It didn’t take long for Boston’s new police commissioner to toe the “blame the citizenry” line concerning the department’s dismal homicide-arrest rate. A month into his tenure and already faced with his second unsolved murder, that of a 14-year-old boy, Ed Davis gathered the news media and decried the lack of cooperation from potential witnesses, which he called “troubling” and “astonishing.”
We started 2006 much the same way. At a press conference a year ago, then-commissioner Kathleen O’Toole and homicide-unit head Daniel Coleman both blamed the low 2005 arrest rate (29 percent, less than half the national average) squarely on uncooperative witnesses, with Coleman telling those who complain to “look in the mirror.”
Okay, just don’t tell them to step out their front door. As it happens, two months before O’Toole’s January 2006 press conference, someone shot a 19-year-old at the very address — 76 Clarkson Street — where police were rebuffed this week seeking information about the New Year’s Day murder. Six weeks after that press conference, someone shot four people, including two 17-year-olds, on the porch of 60 Clarkson Street. The shooters were never caught.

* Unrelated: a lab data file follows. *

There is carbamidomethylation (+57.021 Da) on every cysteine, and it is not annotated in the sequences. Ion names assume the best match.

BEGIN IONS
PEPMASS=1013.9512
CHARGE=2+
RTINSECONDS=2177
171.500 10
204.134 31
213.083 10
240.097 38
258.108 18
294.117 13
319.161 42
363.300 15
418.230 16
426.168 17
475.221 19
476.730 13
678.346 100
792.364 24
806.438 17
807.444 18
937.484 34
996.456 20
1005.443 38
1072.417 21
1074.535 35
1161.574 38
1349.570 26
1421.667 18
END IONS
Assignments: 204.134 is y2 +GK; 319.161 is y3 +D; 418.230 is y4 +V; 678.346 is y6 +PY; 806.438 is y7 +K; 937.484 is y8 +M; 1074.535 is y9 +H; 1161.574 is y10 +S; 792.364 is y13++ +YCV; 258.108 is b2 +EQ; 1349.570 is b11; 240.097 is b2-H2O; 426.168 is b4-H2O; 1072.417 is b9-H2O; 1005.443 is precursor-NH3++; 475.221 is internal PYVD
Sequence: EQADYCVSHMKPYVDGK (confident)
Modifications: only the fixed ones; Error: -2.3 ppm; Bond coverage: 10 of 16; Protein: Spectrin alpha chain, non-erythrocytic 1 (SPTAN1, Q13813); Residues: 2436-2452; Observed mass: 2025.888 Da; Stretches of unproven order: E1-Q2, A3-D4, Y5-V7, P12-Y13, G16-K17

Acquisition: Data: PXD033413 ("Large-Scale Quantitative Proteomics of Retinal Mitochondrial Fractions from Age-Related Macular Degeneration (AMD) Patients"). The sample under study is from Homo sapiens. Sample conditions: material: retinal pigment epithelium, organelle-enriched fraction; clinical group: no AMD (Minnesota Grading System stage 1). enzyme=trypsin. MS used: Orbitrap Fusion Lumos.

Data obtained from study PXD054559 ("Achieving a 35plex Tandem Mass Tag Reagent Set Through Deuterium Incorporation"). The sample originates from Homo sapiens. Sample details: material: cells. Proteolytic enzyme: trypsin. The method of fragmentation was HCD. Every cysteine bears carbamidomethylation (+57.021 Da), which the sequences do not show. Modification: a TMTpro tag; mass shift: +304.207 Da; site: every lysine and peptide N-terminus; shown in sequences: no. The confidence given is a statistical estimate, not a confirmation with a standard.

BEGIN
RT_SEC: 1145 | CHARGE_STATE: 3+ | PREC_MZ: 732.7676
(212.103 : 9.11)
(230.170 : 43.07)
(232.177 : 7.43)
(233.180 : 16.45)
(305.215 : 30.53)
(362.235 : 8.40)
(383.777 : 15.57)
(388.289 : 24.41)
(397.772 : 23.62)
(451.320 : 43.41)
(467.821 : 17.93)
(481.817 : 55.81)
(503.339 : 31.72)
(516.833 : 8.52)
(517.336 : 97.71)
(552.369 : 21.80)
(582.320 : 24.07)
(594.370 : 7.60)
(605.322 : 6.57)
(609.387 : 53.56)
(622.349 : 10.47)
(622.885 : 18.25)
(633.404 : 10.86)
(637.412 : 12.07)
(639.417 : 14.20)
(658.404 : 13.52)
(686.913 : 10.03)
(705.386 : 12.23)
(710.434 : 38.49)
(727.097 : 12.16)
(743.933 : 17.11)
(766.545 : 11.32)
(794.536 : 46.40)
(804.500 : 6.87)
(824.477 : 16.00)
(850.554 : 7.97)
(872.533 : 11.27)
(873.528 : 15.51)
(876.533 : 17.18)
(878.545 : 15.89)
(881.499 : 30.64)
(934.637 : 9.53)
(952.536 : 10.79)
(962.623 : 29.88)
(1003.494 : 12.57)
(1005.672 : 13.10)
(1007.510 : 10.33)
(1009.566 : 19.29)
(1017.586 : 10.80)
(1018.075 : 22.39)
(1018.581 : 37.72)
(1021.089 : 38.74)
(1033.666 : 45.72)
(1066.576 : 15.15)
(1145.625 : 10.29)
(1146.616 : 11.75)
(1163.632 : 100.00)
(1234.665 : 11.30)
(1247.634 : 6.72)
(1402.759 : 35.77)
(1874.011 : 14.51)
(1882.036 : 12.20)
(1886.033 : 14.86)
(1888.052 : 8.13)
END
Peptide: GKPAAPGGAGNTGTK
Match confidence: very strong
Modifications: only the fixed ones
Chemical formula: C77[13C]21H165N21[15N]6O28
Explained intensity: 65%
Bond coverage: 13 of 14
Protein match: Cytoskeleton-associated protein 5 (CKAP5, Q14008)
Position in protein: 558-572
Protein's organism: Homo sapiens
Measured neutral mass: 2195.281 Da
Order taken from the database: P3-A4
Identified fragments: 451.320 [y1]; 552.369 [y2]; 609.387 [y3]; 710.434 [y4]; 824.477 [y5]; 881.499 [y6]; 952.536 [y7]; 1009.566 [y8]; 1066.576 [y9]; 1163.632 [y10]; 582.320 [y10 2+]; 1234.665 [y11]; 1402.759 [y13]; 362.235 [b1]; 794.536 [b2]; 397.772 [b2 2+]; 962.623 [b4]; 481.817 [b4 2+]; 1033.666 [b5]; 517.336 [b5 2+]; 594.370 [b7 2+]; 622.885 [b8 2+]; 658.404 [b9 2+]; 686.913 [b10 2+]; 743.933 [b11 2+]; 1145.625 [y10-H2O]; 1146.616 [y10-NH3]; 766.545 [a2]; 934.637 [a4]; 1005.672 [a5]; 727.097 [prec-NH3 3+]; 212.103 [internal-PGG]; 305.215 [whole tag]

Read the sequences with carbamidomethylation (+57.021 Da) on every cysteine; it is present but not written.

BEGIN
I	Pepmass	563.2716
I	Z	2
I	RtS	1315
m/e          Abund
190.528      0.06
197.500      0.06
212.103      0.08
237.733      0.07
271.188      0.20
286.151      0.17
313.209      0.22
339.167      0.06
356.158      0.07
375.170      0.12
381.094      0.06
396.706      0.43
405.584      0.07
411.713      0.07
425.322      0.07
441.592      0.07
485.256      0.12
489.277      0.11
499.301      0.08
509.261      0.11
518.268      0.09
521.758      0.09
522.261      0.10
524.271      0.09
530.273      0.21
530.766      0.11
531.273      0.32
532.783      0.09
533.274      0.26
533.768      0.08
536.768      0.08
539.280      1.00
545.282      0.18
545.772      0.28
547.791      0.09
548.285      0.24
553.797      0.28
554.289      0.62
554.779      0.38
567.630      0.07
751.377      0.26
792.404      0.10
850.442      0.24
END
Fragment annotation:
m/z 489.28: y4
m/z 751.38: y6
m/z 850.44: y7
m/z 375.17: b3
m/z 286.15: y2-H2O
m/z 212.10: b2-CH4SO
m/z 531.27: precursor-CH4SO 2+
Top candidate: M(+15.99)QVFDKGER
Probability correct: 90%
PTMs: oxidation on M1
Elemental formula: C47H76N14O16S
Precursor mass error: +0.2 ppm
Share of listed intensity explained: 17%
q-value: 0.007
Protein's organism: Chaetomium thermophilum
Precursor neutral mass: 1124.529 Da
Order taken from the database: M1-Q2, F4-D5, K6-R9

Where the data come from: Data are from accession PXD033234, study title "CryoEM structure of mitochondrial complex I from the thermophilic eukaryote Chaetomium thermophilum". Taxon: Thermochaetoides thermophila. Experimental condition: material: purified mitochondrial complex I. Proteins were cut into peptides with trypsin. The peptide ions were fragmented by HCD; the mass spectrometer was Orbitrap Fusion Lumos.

If Davis thinks berating the citizenry will somehow result in more cooperation, he should be reminded that it didn’t work for O’Toole last year. The homicide-arrest rate for ’06 was 32 percent — for gun homicides, a shameful 20 percent.
All told, about 100 murders and 600 non-fatal shootings in the past two years have resulted in no arrests for the perpetrators. From the point of view of many residents, it’s pretty clear who’s in control of their streets — and it’s not Ed Davis.
This is not a message the BPD hierarchy, or Mayor Tom Menino, has been willing to hear. In fact, when the 2003 biennial city survey revealed a dramatic decline in public confidence in the police force, Menino and O’Toole responded by burying the results, dismissing them when they were revealed (by the Phoenix), and deciding never to conduct the survey again. No word yet from the new commissioner on whether he’d like to revive it.